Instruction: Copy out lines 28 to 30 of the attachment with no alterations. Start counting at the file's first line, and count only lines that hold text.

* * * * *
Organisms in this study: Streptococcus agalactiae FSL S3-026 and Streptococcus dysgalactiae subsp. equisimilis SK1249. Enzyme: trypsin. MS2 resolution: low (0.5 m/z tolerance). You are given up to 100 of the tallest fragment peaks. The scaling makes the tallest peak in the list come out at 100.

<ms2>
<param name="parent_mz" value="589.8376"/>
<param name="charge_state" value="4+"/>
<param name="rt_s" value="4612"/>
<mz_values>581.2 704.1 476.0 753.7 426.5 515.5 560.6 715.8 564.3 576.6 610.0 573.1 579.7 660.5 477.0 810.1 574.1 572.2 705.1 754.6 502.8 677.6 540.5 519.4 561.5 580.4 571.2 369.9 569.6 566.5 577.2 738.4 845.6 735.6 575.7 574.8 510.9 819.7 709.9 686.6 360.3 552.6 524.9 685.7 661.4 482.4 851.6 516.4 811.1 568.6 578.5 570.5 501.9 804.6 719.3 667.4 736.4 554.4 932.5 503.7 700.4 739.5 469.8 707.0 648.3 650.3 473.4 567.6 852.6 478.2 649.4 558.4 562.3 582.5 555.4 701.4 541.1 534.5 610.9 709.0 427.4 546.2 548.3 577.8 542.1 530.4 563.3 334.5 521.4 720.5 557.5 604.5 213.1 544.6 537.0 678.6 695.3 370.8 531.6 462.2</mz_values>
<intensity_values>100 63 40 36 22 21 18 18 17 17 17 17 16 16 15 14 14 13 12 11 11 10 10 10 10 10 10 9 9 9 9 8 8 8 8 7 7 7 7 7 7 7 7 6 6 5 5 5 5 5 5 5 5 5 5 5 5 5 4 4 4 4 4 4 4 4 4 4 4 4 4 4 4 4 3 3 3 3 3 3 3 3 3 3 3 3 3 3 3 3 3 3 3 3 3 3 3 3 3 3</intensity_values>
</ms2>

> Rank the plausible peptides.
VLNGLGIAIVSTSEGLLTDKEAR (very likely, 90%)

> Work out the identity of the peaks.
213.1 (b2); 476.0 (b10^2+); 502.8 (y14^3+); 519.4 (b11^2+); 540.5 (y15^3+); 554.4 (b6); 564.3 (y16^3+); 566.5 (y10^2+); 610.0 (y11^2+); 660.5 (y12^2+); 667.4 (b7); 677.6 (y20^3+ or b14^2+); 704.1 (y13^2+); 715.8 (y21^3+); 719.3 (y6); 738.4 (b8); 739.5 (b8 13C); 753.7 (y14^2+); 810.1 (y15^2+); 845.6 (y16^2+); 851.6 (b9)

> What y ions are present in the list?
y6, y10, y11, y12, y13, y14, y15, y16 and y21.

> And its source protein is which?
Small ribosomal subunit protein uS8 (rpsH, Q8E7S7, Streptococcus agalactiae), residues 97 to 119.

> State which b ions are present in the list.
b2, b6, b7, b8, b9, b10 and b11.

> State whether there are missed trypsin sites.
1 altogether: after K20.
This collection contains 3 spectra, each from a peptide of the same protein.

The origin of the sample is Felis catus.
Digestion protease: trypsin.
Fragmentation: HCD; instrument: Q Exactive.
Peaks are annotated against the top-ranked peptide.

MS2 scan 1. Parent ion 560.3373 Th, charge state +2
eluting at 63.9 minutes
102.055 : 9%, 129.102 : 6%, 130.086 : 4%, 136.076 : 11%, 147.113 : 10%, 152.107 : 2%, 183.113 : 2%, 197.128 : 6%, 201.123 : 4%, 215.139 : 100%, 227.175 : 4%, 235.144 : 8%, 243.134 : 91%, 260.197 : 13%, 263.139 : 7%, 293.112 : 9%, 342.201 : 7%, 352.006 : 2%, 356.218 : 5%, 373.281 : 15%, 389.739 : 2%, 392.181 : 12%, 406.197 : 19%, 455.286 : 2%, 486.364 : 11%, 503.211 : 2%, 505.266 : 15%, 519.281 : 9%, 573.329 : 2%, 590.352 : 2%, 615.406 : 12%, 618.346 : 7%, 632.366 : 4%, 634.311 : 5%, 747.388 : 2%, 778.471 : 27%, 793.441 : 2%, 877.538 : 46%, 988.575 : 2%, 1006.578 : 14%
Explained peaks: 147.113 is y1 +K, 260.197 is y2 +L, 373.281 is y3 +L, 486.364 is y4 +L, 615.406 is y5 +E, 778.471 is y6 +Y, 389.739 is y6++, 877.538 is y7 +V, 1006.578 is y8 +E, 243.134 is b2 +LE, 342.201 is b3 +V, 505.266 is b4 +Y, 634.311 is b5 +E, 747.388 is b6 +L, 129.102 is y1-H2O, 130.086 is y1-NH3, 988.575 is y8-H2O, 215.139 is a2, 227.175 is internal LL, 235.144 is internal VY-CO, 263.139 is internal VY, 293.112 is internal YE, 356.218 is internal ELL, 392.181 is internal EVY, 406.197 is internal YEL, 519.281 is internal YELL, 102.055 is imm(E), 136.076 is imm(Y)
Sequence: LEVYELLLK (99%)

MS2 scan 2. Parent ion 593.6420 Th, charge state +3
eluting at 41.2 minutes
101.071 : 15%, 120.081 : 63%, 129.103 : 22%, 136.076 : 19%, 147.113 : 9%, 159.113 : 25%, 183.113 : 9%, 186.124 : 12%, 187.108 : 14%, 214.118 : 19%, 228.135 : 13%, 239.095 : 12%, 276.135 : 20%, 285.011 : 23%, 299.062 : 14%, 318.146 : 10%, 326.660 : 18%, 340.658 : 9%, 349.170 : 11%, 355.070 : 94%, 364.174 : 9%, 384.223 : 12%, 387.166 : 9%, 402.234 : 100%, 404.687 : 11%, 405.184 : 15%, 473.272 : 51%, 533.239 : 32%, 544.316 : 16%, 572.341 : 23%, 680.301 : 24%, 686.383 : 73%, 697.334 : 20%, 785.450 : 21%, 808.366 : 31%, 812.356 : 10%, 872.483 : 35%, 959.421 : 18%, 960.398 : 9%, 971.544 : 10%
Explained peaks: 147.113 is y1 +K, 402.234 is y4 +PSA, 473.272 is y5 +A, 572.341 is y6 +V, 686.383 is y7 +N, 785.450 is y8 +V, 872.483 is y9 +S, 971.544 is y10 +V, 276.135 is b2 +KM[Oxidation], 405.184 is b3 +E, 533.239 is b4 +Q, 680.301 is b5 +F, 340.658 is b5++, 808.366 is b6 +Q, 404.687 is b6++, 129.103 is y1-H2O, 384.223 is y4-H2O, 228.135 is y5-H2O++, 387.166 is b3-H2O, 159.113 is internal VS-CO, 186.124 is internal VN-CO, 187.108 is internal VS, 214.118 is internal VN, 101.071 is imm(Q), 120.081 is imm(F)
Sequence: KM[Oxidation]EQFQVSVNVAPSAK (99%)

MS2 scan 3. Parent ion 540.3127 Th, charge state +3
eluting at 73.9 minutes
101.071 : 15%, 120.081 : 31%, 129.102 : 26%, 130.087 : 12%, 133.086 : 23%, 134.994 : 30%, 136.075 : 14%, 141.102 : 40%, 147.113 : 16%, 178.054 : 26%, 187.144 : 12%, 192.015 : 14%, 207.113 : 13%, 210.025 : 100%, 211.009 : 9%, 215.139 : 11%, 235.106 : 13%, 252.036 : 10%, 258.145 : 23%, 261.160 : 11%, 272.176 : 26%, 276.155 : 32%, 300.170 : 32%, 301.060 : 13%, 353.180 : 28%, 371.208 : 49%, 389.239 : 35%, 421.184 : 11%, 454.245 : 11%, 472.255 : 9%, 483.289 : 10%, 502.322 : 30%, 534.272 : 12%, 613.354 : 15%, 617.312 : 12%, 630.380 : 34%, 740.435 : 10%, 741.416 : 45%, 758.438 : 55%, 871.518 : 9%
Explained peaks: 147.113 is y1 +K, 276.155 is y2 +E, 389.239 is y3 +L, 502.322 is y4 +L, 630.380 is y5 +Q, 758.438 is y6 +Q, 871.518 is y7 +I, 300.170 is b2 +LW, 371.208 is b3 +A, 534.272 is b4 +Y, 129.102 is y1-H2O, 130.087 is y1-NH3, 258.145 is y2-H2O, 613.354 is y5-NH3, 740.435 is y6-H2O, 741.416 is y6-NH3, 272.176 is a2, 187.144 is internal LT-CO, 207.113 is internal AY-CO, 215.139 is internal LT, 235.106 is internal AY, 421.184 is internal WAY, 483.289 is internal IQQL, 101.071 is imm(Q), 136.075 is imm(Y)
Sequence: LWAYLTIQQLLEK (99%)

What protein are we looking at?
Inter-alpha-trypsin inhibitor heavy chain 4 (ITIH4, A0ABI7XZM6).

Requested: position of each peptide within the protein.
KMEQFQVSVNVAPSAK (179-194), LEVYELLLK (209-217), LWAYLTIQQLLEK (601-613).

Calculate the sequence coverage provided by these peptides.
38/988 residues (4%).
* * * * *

102.055 : 9%, 129.102 : 6%, 130.086 : 4%, 136.076 : 11%, 147.113 : 10%, 152.107 : 2%, 183.113 : 2%, 197.128 : 6%, 201.123 : 4%, 215.139 : 100%, 227.175 : 4%, 235.144 : 8%, 243.134 : 91%, 260.197 : 13%, 263.139 : 7%, 293.112 : 9%, 342.201 : 7%, 352.006 : 2%, 356.218 : 5%, 373.281 : 15%, 389.739 : 2%, 392.181 : 12%, 406.197 : 19%, 455.286 : 2%, 486.364 : 11%, 503.211 : 2%, 505.266 : 15%, 519.281 : 9%, 573.329 : 2%, 590.352 : 2%, 615.406 : 12%, 618.346 : 7%, 632.366 : 4%, 634.311 : 5%, 747.388 : 2%, 778.471 : 27%, 793.441 : 2%, 877.538 : 46%, 988.575 : 2%, 1006.578 : 14%
Explained peaks: 147.113 is y1 +K, 260.197 is y2 +L, 373.281 is y3 +L, 486.364 is y4 +L, 615.406 is y5 +E, 778.471 is y6 +Y, 389.739 is y6++, 877.538 is y7 +V, 1006.578 is y8 +E, 243.134 is b2 +LE, 342.201 is b3 +V, 505.266 is b4 +Y, 634.311 is b5 +E, 747.388 is b6 +L, 129.102 is y1-H2O, 130.086 is y1-NH3, 988.575 is y8-H2O, 215.139 is a2, 227.175 is internal LL, 235.144 is internal VY-CO, 263.139 is internal VY, 293.112 is internal YE, 356.218 is internal ELL, 392.181 is internal EVY, 406.197 is internal YEL, 519.281 is internal YELL, 102.055 is imm(E), 136.076 is imm(Y)
Sequence: LEVYELLLK (99%)